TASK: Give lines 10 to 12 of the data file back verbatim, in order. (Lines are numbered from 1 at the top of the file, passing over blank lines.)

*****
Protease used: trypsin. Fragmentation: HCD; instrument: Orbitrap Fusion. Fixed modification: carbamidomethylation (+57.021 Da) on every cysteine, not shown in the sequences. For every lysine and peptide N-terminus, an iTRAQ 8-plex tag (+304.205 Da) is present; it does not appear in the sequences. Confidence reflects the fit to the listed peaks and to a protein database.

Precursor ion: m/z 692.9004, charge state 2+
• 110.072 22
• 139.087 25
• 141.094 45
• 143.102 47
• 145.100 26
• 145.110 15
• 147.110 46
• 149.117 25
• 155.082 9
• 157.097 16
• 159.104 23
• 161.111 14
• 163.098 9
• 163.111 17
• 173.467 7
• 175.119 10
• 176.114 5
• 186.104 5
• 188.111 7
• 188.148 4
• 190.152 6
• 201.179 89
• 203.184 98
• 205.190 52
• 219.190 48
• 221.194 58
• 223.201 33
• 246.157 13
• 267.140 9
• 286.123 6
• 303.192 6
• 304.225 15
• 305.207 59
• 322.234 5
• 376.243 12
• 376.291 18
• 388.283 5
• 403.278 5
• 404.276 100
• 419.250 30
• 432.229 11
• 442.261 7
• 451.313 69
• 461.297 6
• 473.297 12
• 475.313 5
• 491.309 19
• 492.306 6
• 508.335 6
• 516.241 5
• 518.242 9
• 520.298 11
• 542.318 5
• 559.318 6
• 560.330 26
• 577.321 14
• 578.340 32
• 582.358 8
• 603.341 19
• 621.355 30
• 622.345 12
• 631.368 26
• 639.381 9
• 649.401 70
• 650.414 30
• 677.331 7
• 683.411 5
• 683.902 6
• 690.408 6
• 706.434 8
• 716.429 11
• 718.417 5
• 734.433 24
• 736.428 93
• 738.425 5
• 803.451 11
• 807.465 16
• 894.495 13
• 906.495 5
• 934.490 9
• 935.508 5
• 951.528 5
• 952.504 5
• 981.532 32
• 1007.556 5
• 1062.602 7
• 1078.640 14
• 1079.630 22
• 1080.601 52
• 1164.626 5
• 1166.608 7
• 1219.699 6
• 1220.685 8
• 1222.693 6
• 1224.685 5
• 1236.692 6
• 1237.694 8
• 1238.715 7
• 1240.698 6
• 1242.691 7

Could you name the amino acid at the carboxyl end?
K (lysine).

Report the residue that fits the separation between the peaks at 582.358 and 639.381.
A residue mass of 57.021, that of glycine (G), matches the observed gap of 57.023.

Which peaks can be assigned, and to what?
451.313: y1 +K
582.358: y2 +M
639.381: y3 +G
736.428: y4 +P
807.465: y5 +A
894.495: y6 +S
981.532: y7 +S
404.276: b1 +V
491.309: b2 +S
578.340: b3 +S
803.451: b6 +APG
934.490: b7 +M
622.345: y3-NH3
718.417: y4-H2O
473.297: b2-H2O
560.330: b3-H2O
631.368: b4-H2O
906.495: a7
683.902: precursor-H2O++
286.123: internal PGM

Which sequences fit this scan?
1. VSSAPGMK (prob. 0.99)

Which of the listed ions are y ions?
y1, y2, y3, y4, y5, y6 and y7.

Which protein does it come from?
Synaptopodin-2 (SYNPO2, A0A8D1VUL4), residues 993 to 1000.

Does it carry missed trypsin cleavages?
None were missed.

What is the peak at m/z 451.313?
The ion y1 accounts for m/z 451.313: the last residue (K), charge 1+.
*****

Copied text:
• 149.117 25
• 155.082 9
• 157.097 16